Now a downlink TBF-connection for transmittal of RLC blocks from BS to MS is established. This step is generally indicated as 24. After downlink establishment, a connection indication (Conn-ind) signal 26 is sent onwards to the LLC layer. This is acknowledged by acknowledgement signal 28 which passes across the air interface between MS and BS to the LLC/TCP layer. From there an information frame is sent across the radio link and onwards to the browser TCP layer.
 Here it is assumed that the downlink TBF is closed after polling using the related reserved block period (RRBP). A BS may send a message with the RRBP set so that the MS must respond with an acknowledgement signal at the RLC level within a certain number of RLC blocks. If the RRBP does not require that the downlink remain open for such an acknowledgement, the downlink will be closed.
 It is clear to see that these two signals, the first two depicted in FIG. 1, have taken a specific time (τ) to be passed. Such a connection must be made a number of times in any one web page download operation. There is thus a problem in that the requirements for downloading web pages using HTTP on a GPRS can be very high. The stated problem becomes more significant when exemplified with regard to time periods. For the download of a single web page containing no images, three connection and tear down sequences must be carried out. One to establish that data is required, one to notify the server of what data is required and to receive the data, and a final one to acknowledge. Obviously, this will increase by the duration of a further connection and teardown sequence for every image to be downloaded. The problem requiring a solution is, therefore, how to reduce the time requirements for downloading a web page using sessions or applications protocols which use successive TCP connections within a session on TDMA wireless packet data systems or wireline modem access protocols, thus increasing efficiency and user satisfaction.
 The present invention aims to address some or all of the above disadvantages.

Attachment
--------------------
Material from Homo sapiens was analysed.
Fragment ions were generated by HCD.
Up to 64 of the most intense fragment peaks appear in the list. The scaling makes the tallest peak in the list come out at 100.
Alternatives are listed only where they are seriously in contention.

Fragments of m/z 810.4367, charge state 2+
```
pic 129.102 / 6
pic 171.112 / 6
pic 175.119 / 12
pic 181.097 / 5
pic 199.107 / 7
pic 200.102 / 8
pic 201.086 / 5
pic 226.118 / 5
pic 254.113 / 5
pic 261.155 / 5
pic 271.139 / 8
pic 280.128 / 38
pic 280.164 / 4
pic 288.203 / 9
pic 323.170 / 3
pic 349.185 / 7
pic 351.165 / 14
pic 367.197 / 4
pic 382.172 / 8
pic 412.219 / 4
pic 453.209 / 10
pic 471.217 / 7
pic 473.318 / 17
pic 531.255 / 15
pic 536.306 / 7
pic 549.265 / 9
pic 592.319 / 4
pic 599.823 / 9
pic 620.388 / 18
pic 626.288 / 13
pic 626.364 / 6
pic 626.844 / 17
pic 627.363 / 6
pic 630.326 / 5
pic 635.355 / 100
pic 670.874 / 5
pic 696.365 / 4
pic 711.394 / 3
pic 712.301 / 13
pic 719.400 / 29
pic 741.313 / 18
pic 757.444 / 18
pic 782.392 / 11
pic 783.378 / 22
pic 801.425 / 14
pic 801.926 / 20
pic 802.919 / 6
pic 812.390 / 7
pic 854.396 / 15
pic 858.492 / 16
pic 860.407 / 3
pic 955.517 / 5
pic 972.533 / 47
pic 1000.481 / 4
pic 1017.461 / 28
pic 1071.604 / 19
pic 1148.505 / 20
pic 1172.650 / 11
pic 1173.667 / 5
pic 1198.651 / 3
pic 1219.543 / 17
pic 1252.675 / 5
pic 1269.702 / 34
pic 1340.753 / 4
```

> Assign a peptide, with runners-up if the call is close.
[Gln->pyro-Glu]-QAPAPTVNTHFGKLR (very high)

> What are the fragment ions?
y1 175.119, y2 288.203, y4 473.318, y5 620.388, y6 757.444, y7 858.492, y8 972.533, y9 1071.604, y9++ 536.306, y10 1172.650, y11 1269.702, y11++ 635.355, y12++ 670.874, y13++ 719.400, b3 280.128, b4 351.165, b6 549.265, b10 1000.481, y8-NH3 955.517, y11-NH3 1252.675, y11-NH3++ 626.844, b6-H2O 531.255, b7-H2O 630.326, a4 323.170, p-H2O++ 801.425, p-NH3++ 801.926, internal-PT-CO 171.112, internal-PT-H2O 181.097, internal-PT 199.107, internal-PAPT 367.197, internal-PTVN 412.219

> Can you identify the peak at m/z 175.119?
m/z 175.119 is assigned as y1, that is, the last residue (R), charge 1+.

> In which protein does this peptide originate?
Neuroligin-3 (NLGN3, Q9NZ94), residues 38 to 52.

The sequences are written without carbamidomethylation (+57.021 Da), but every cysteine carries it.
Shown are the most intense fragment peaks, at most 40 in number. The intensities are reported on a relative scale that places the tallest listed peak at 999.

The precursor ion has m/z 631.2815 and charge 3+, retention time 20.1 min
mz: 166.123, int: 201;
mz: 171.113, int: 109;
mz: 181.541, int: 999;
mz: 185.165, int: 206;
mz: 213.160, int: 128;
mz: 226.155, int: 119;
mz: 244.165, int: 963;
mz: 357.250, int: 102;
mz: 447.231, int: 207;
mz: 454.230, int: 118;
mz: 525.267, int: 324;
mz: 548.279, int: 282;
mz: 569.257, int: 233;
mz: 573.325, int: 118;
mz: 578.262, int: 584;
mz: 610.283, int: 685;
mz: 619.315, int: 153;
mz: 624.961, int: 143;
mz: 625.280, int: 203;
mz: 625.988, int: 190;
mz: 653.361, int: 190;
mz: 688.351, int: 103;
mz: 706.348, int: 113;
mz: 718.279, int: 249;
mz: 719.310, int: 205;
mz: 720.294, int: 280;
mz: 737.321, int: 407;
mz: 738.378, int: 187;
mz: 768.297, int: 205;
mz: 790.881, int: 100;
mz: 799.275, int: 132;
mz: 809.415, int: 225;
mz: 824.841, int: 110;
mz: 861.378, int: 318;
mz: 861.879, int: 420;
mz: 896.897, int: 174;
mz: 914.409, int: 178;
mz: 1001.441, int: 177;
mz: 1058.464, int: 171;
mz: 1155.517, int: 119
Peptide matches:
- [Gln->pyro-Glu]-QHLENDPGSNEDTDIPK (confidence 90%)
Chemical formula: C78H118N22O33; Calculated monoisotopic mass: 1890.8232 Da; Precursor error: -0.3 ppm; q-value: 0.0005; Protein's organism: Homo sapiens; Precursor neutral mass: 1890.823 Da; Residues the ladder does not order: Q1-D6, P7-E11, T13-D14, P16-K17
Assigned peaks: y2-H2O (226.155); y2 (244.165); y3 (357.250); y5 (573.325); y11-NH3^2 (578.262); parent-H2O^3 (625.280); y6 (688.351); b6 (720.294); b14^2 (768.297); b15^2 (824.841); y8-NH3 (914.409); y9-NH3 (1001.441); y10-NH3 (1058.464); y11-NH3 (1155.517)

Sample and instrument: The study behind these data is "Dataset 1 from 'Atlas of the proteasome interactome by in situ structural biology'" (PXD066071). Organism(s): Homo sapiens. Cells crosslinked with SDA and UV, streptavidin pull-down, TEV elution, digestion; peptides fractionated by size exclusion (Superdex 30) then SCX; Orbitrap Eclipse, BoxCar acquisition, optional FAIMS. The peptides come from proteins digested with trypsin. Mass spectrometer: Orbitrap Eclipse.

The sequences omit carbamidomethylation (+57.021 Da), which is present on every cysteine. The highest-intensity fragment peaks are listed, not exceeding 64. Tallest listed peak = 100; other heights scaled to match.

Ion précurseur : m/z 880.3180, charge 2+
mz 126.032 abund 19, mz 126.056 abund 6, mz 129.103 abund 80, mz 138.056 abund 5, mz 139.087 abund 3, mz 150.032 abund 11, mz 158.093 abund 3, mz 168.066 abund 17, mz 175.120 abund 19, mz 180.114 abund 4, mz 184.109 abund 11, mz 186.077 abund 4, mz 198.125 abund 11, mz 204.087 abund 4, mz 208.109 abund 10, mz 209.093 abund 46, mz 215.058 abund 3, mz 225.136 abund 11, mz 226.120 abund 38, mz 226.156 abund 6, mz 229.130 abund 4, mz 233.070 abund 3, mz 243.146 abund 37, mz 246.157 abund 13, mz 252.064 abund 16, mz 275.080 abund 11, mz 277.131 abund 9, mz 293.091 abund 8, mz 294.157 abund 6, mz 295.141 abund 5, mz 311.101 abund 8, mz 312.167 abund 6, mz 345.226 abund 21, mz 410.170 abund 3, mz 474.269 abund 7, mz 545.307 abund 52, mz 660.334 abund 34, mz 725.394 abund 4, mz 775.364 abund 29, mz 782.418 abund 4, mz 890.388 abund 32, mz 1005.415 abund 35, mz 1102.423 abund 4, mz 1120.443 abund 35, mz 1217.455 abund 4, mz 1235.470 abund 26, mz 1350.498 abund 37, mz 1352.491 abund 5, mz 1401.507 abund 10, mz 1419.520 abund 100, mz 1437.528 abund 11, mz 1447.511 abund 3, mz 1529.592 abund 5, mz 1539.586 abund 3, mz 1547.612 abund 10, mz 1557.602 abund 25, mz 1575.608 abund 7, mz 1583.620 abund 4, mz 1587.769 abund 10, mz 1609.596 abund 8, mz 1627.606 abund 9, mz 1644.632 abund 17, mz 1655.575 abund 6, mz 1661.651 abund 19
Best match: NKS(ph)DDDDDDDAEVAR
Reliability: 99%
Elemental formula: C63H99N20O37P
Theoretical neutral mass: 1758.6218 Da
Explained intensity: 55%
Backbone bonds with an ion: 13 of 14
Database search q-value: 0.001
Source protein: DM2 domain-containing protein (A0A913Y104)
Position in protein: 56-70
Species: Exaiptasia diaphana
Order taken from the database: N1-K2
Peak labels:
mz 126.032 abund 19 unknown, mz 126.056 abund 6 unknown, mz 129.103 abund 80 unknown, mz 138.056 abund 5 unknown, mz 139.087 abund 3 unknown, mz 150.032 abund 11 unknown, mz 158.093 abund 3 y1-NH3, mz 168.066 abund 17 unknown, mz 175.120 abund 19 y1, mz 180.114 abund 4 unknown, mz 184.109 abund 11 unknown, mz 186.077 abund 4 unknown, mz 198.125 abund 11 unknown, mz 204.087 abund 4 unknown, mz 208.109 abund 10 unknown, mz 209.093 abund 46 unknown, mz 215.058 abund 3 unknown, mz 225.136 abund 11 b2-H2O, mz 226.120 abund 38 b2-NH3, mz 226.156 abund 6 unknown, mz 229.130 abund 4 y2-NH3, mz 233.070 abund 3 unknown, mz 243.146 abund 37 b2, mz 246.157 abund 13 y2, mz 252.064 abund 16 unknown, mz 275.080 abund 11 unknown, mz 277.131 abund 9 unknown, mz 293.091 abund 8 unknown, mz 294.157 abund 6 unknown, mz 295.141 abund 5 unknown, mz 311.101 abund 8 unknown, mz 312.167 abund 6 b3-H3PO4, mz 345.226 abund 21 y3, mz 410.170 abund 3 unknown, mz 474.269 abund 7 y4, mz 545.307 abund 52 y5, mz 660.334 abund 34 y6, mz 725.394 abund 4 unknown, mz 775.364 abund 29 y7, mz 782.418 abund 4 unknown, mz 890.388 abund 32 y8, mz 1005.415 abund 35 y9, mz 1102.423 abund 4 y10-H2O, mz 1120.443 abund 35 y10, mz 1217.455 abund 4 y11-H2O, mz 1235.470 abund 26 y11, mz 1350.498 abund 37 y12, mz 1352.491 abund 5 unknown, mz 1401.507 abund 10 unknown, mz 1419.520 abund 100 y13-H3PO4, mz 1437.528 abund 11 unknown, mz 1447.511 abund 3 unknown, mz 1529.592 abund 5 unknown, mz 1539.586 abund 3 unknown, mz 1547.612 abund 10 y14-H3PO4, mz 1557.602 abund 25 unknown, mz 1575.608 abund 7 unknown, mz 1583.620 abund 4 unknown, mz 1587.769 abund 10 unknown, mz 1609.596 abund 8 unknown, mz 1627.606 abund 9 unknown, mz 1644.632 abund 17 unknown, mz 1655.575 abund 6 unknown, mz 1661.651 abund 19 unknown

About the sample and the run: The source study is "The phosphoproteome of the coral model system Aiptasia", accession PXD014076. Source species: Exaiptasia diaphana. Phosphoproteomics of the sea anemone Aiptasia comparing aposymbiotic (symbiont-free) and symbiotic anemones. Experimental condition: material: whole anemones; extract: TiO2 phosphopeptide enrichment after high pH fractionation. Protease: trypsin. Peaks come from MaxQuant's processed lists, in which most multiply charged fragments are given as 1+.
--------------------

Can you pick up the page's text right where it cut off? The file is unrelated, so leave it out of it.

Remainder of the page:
The present invention provides as claimed in the appendant claims, a method for enhancing sessions or applications protocols which use successive transmission control protocol (TCP) connections within a session on time division multiple access (TDMA) wireless packet data systems or wireline modem access protocols, wherein temporary block flows (TBFs) are chained. The present invention also provides methods for the reduction of web page download time and for the reduction of random access contentions in time division multiple access (TDMA) wireless packet data systems or wireline modem access protocols, and time division multiple access (TDMA) wireless packet data systems or wireline modem access protocols all utilising TBF chaining.
 According to a preferred embodiment of the present invention, there is provided a method wherein an existing downlink TBF is utilised to request a rendezvous point from a network.
 In another aspect of the present invention, there is provided a method wherein an existing uplink is utilised to request a rendezvous point from a network, prior to its closure.
 In another aspect of the present invention, there is provided a method wherein a network maintains a downlink TBF constantly active.
 The different aspects of the present invention may be utilised separately, or in any combination. They may also utilise the steps of determining the number of TCP sessions required to download an entire web page, and thereby transmitting information relating to the remaining number of required TBFs to a network.
 Additional specific advantages of the present invention are apparent from the following description of Figures in which:
FIG. 1 shows the messages exchanged between a client and a server during the download of a web page;
FIG. 2 shows the messages exchanged during the first two signals in a three-way handshake using HTTP on a GPRS;
FIG. 3 shows a ladder diagram depicting the scenario in which a connection between client and host remains open;
FIG. 4 shows a ladder diagram depicting a rendezvous request;
FIG. 5 shows a flow diagram illustrating a time location calculation for the rendezvous of FIG. 4;